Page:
Self-portrait. Between the clock and the bed by Edvard Munch

Edvard Munch

Self-Portrait between the Clock and the Bed, 1940–43, Oil on canvas, 149.5 x 120.5 cm, Munchmuseet, Oslo, M 23, © The Munch Museum / The Munch-Ellingsen Group / Artists Rights Society (ARS), NY HIP / Art Resource, NY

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Be Alert

Commentary by

We are not of night nor of darkness … be alert…. For those who sleep do their sleeping at night, and those who get drunk get drunk at night’ (1 Thessalonians 5:5–7 NASB)

In a journal entry early in his career Edvard Munch wrote, ‘I paint my soul’s diary’ (Tøjner 2003: 135). With this self-portrait, painted at the end of his life, we recognize that the artist’s soul is and has been a lonely one—and haunted by the spectre of death, the deaths of his mother and older sister, and the horrors of World War I.

Munch appears dishevelled and a bit disoriented. (In another journal entry he admits, ‘I stagger about amidst life that is alive’ (Tøjner 2003: 62).) He stands facing us in the doorway of two rooms that define his existence, his studio and his bedroom: where he works unceasingly and where he sleeps—or tries to sleep, since he suffered from severe insomnia.

Munch’s long gaunt body echoes the tall—faceless—clock and the bed, a bed in which time stops, where the finality of death is confronted, as Heidegger observed in Being and Time in 1927 (1962: 239). This is a painting about the disappearance of time, the imminence of death, and fear of The End. While time might stop for the clock, faceless as it is, the clock that ticks in Munch’s body doesn’t. (He died only a few months after he finished this painting.)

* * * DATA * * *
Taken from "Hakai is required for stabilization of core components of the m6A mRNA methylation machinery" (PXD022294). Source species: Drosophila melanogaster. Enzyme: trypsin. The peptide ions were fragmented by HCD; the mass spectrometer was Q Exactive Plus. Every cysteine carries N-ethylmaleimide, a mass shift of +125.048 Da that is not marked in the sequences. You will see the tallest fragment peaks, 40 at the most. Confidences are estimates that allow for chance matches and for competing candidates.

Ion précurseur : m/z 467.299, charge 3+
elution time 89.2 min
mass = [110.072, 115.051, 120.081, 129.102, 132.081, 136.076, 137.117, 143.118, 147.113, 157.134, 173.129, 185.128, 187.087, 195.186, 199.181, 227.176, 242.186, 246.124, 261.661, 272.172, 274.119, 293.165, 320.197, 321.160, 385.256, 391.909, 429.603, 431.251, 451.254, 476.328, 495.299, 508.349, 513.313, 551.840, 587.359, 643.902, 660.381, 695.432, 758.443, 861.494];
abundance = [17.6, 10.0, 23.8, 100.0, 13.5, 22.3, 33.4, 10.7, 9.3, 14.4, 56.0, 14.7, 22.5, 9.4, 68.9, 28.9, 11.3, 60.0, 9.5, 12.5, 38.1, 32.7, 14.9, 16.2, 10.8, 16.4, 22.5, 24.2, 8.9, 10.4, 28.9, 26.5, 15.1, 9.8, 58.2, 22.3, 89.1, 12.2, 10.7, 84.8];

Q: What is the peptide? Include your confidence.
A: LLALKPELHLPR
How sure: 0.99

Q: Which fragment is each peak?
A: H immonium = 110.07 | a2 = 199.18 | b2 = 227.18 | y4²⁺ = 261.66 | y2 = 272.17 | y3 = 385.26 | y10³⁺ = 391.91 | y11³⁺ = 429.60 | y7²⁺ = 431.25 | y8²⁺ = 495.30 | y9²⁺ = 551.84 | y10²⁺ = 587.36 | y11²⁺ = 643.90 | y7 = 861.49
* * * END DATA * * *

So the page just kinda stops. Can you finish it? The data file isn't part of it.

Death, what awaits us ‘on the other side’, and what we leave behind for others to pick through, destroy, or ignore, co-exist in this painting. The fear of death confronts us all, and it is thus also the fear of an artist. For Munch, who never married and had no children, painting was the shape of his life—how he kept time, marked time, and how he experienced the past and the future. His paintings are his progeny. They are the tangible, material, aesthetic evidence of his presence, his life, and its significance. What will become of them? How will they live on? Will they live on? And will anyone care?

Munch’s tired posture displays the fatigue of a long, difficult, and pain-filled personal history, but he remains alert, on guard. He still looks intensely at, and for, life.

 

References

Heidegger, Martin. 1962. Being and Time, trans. by John Macquarrie and Edward Schouten Robinson (London: SCM Press)

Tøjner, Poul Erik. 2003. Munch: In His Own Words (Munich: Prestel)